Close Pakistan 175 and 148 for 6 (Inzamam 53*, Saqlain 3*) need 113 more runs to beat Bangladesh 261 and 154 (Gul 4-58, Shabbir 4-68)
Inzamam-ul-Haq: standing between Bangladesh and their first Test win © AFP
Bangladesh made a determined push for their first Test victory in the final session of the third day of the third Test against Pakistan at Multan. Bangladesh took five wickets as Pakistan slipped from 62 for 1 to 132 for 6, and they ended the day still 113 runs short of their target.
Only Inzamam-ul-Haq stood between Bangladesh and victory with his first half-century of the series. He kept up a measure of authority over Mohammad Rafique, twice stepping down the pitch and lofting him high above his head for four. Rafique once again bowled with great control and intelligent variations of line and length, although he ended up with only one wicket to show for his labours. His battle with Inzamam tomorrow is sure to decide the result of this game. Saqlain Mushtaq, the other not-out batsman, has a Test hundred to his name, so Pakistan will know they are not out of the match yet.
Pakistan started promisingly in pursuit of 261, racking up 52 for the loss of one wicket in the 12 overs before tea as the debutant opener Salman Butt, dropped on 10 by Hannan Sarkar, made a rapid 37 with a succession of flashing drives and pulls. But Rafique and Khaled Mahmud managed to slow down the scoring rate after tea, and then the wickets began to fall as the pitch began to play a few tricks.
Umar Gul successfuly appeals for lbw against Mohammad Rafique © AFP
Mohammad Hafeez slashed at a shortish ball to Mashrafe Mortaza, on as a substitute, at gully (62 for 2). Yasir Hameed and Farhan Adil fell to deliveries which kicked off the pitch, then Younis Khan was run out before he had scored. He turned his back for a few moments on Inzamam and paid the inevitable price (81 for 4). Rashid Latif hung around with Inzamam for a while before the resurgent Mahmud, who had only taken five wickets in nine Tests before this, took his sixth wicket of the game by trapping Latif lbw with a yorker (132 for 6).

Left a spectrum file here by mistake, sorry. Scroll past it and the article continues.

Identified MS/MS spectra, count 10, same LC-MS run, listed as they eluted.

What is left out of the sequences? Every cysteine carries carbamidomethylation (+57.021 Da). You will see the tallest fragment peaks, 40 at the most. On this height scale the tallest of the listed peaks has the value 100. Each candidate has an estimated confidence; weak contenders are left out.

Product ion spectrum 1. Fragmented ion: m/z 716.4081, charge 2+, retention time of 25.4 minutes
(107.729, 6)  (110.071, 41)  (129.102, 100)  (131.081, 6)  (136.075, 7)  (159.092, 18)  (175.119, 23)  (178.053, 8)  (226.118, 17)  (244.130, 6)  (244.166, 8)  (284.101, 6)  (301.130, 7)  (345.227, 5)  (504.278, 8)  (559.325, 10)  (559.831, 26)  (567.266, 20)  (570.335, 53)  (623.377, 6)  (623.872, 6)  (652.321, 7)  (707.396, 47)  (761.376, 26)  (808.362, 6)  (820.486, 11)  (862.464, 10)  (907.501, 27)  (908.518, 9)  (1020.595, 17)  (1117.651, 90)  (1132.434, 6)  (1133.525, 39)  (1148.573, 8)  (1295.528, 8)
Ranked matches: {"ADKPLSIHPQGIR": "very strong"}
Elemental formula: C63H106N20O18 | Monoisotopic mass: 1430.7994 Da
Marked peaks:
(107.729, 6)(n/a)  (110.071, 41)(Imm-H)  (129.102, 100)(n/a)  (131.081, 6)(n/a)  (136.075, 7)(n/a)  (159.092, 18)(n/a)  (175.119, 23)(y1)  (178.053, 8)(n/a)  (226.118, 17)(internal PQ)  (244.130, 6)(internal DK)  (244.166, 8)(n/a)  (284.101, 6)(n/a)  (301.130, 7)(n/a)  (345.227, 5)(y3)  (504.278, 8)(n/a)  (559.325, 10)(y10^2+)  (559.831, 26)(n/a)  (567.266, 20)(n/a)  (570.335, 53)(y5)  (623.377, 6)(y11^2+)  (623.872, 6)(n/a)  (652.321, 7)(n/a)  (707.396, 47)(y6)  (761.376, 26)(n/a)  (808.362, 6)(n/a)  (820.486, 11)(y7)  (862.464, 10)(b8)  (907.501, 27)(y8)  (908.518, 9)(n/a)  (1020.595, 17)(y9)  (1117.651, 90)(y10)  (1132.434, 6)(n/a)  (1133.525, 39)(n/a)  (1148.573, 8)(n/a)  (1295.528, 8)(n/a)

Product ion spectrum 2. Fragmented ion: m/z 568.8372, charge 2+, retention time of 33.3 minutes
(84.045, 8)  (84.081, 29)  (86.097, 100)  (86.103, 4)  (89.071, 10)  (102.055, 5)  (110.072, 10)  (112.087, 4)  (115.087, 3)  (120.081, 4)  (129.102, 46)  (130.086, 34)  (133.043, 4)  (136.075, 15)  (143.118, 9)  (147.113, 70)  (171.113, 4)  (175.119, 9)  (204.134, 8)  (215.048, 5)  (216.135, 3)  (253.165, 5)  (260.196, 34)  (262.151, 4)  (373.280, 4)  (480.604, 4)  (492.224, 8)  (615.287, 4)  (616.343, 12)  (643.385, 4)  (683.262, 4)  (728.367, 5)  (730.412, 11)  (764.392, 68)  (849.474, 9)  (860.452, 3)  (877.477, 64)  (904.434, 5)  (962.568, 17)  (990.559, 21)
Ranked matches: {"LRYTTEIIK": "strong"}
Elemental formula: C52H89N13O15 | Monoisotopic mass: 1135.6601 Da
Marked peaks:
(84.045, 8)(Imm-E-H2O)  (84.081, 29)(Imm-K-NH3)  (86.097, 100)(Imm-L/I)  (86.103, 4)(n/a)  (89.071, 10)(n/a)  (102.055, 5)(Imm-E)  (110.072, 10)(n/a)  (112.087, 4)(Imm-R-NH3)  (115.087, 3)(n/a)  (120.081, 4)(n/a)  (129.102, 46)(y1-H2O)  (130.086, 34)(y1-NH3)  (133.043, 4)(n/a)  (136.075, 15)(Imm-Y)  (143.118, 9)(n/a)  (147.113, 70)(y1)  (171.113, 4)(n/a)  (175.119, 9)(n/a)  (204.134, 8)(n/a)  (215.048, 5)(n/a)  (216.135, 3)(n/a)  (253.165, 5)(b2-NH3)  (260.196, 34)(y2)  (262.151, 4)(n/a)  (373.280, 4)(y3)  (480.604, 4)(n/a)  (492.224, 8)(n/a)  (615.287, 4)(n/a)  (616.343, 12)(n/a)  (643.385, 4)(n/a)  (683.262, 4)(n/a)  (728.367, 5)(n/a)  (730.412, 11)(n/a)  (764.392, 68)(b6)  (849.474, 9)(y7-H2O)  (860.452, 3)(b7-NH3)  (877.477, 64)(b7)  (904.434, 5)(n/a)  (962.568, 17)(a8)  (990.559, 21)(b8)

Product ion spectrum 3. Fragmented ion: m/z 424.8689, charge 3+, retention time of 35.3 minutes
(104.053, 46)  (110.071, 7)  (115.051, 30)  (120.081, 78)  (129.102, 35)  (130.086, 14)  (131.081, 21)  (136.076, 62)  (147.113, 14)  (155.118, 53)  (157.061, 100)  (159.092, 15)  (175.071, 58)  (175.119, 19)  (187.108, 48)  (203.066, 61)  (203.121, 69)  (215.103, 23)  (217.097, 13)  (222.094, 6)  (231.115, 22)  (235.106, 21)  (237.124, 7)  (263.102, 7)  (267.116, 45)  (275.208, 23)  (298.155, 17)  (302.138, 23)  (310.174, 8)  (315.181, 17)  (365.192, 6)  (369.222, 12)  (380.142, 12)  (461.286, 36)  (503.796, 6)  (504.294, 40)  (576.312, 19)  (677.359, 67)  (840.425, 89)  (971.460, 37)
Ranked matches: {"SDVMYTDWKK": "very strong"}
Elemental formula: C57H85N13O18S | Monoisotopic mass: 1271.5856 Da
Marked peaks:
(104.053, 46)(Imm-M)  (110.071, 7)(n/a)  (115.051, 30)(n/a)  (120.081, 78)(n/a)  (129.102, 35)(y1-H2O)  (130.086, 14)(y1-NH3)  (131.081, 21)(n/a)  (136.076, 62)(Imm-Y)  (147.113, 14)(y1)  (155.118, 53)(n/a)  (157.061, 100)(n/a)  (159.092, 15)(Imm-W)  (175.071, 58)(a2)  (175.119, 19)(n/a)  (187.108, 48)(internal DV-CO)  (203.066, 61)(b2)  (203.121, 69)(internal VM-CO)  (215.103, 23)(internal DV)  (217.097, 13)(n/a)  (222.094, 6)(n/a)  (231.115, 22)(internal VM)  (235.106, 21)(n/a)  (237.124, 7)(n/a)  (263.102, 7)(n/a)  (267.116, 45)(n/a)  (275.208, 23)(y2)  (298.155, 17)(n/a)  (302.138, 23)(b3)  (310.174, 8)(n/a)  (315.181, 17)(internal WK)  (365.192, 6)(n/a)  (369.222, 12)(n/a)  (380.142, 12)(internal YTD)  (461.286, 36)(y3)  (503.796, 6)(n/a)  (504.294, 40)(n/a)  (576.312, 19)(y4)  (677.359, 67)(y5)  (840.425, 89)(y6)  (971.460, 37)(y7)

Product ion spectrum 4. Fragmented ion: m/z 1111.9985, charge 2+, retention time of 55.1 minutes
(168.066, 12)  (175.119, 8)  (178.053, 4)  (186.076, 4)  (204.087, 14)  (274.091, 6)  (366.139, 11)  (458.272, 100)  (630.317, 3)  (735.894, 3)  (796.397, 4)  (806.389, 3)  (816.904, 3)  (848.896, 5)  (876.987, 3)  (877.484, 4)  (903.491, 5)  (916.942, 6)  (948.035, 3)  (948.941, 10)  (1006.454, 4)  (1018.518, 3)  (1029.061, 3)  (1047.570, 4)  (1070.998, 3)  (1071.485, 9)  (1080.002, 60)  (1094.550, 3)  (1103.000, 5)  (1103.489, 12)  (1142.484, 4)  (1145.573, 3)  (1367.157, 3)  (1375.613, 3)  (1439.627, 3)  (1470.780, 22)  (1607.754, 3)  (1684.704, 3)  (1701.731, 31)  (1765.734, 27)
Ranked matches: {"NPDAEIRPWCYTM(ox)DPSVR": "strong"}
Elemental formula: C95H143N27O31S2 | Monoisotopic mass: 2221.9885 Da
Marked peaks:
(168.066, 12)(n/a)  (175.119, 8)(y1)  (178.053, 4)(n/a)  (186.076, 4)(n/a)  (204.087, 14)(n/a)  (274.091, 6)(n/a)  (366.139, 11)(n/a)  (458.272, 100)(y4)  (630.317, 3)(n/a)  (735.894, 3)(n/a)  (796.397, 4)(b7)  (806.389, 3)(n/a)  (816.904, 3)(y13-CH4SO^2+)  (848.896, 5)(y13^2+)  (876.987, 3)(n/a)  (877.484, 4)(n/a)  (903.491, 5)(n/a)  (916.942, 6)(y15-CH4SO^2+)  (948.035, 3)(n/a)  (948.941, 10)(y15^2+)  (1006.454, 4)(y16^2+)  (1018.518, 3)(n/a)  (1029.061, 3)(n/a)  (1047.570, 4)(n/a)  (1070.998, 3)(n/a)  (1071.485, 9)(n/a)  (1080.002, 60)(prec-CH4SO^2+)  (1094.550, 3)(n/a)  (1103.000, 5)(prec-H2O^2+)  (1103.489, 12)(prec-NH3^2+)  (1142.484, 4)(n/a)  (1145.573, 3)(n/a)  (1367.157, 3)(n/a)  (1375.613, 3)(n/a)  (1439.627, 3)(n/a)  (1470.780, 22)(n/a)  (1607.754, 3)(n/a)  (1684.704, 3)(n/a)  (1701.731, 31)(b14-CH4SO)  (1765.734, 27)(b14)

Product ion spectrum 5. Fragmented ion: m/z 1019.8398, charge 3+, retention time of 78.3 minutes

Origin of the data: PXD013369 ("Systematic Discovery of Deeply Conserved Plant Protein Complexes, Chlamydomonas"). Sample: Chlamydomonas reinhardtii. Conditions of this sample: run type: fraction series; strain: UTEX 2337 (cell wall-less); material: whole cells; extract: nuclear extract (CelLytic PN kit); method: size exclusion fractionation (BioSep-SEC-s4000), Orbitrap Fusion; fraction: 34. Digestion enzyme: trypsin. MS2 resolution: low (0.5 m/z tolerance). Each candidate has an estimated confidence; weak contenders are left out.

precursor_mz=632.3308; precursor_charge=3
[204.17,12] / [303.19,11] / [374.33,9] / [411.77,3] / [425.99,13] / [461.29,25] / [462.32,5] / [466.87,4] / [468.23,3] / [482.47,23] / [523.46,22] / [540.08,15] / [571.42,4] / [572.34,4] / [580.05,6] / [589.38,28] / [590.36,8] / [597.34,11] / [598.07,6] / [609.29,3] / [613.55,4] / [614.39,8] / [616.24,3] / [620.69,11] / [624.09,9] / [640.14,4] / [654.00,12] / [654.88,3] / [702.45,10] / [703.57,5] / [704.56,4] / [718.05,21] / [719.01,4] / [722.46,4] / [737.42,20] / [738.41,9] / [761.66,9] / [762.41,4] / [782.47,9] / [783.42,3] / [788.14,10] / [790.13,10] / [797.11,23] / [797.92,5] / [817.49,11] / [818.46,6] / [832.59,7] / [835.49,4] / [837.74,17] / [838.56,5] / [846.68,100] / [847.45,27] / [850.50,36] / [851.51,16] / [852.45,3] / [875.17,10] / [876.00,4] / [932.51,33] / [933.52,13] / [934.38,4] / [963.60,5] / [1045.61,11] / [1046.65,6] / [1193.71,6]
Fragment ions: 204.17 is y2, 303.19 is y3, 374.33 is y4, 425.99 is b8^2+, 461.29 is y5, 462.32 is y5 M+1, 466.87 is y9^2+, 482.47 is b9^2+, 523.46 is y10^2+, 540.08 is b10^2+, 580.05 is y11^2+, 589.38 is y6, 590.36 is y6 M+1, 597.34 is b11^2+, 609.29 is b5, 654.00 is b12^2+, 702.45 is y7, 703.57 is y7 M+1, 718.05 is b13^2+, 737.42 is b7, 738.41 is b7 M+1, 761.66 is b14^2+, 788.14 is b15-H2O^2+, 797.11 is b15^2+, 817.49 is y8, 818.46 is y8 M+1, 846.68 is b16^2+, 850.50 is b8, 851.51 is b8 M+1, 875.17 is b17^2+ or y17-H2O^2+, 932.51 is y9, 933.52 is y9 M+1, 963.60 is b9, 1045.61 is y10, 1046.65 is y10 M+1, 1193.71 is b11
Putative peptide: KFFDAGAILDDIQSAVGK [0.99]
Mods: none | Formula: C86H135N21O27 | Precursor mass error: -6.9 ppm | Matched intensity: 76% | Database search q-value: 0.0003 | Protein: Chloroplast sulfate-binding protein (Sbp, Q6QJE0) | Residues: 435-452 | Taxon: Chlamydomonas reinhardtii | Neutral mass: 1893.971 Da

Bangladesh earlier resumed their second innings on 77 for 4 and progressed in fits and starts to 154. The morning session, spanned on either side by duststorms which delayed the start of play and then brought the players off for an early lunch, proved to be most absorbing. Bangladesh strove desperately to eke out every run possible, and Pakistan kept level with them by taking regular wickets. Bangladesh lost Mahmud to the first ball of the day (77 for 5), and then Alok Kapali soon after. Kapali edged a lifter from Yasir Ali, another debutant, and Latif took a spectacular catch flying in front of first slip - or so one thought. TV replays showed the ball popping out of Latif's gloves as he got up from the floor after rolling over twice (91 for 6).
Was Latif in control of the ball for a sufficient length of time? Perhaps, but clause three of Law 32, which tries to define what constitutes a fair catch, states: "The act of making the catch shall start from the time when a fielder first handles the ball and shall end when a fielder obtains complete control both over the ball and over his own movement." It is the last part of the clause that Latif arguably did not fulfil.
The match referee also needs to direct Asoka de Silva, the umpire, to another page of the rulebook: for the umpteenth time he gave a batsman out lbw to a ball pitching outside leg stump. The luckless batsman was Mohammad Rafique, and Umar Gul was the beneficiary of de Silva's charity. Gul finished with four wickets in the innings and eight in the match, but Pakistan's best bowler was Shabbir Ahmed, who bowled unchanged throughout the innings and finished with 4 for 68 from 23 overs. Rajin Saleh, playing only his third Test, was Bangladesh's most impressive batsman, batting with considerable composure and a careful eye on the situation to make his second score of more than 40 in what has been a low-scoring game. Bangladesh are sure to be restless tonight with excitement and anticipation.